Q3: What are some of key outcomes you think we have achieved at the Cybercrime Workshop this year? How has RMI benefited from attending these PILON Cybercrime workshops?
A: I think the way in which the agenda was planned and organized was a key factor. It was able to provide a coherent focus and relevance to the discussions, each topic providing an element of continuity/bridging to the next. The knowledge, skills and insights drawn from the experience shared by speakers and the participants reinforced the basic analytical tools for group case-studies /scenarios. Participants were able to translate this learning to their respective national or jurisdictional contexts.
I think it is important to be conscious of the interconnected manner in which any cybercrime offence is to be pursued.
To focus only on a particular area, pathway, or outcome can be tricky – because every step along the way – be it at the investigation, prosecution, or court level- is important. A gap or mismanagement in the information chain could affect both the quality and integrity of electronic evidence, and may create problems with admissibility. I think it is important to look at the workshop and information in its totality. From the stage of investigation to prosecution, and through to court. The workshop was of significant importance to us, in RMI, as we prepare to begin the task of drafting our legislation on cybercrime.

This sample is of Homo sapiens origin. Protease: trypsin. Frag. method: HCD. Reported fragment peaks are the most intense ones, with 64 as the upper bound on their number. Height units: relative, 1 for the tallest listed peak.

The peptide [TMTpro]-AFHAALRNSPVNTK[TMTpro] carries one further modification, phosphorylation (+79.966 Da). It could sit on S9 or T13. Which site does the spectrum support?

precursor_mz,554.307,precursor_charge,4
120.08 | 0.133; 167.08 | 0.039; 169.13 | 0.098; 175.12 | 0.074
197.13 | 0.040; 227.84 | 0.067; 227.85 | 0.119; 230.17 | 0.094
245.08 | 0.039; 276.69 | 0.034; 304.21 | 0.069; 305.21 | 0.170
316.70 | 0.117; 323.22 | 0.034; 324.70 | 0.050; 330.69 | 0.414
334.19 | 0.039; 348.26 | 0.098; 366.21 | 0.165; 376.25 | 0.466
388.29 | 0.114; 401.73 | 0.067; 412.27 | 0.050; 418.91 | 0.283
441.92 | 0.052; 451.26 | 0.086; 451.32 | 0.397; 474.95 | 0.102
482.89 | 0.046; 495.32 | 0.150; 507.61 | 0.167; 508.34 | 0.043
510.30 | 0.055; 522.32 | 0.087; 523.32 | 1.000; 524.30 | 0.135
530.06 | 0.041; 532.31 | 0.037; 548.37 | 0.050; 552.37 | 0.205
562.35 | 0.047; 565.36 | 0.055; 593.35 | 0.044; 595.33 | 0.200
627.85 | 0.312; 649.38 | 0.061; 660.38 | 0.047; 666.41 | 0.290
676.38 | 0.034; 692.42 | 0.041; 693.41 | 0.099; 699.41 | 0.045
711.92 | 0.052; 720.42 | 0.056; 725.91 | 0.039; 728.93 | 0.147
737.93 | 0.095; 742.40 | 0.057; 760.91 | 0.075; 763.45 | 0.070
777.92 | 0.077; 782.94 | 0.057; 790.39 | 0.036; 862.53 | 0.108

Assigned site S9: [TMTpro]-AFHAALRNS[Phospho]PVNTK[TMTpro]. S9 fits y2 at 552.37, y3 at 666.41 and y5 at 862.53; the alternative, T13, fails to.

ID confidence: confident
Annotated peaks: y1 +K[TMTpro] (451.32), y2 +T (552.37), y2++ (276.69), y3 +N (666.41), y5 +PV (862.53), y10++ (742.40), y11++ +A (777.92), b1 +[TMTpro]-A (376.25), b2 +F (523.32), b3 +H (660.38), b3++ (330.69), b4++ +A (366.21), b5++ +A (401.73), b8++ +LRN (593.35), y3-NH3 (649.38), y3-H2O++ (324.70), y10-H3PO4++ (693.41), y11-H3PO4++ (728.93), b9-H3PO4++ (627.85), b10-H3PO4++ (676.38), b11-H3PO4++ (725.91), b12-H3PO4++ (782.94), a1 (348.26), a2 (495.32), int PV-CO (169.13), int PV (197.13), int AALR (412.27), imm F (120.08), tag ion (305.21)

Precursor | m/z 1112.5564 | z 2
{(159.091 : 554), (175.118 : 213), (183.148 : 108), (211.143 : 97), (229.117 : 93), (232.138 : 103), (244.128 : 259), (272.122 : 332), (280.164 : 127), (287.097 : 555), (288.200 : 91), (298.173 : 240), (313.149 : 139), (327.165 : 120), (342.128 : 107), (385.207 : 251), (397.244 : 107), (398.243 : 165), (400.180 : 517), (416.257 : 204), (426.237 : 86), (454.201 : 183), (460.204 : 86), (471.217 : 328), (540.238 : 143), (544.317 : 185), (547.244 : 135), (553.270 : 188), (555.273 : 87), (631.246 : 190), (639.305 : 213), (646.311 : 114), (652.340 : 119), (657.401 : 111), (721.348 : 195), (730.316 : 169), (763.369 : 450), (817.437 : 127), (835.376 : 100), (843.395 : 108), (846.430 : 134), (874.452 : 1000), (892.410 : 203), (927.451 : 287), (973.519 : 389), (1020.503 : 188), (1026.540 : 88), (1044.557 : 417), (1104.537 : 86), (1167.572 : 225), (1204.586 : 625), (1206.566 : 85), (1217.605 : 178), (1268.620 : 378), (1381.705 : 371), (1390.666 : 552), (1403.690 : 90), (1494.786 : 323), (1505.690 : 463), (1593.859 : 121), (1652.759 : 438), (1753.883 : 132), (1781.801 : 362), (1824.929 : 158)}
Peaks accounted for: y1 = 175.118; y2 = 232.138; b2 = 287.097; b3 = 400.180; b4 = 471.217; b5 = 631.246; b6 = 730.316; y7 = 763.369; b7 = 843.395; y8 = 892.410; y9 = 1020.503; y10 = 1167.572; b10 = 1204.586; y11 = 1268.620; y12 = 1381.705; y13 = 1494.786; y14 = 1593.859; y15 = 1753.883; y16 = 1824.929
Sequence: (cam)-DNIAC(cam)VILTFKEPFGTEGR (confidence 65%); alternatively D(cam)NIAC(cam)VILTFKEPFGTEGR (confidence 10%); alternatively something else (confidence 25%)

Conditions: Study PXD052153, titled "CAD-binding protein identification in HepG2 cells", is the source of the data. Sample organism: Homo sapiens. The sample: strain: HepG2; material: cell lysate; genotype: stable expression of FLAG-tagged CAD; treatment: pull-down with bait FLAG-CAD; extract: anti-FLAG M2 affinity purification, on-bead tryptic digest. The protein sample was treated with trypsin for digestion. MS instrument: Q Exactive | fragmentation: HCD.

Issues relating to threats posed by cybercrime offenders are a relatively new phenomenon in the experience of island states of the region. But the fact that it is here already shows the transnational reach of this monster and its capacity to wreak havoc on any one country anywhere, anytime.
Q4: What are some of the other law and justice priorities for your office is working on? How do these contribute to RMIs wellbeing?
A: I think our priorities include drafting a series of legislation and regulations to provide for the protection of RMI’s interest against potential risks in connection with the RMI digital currency (SOV) which has already become law.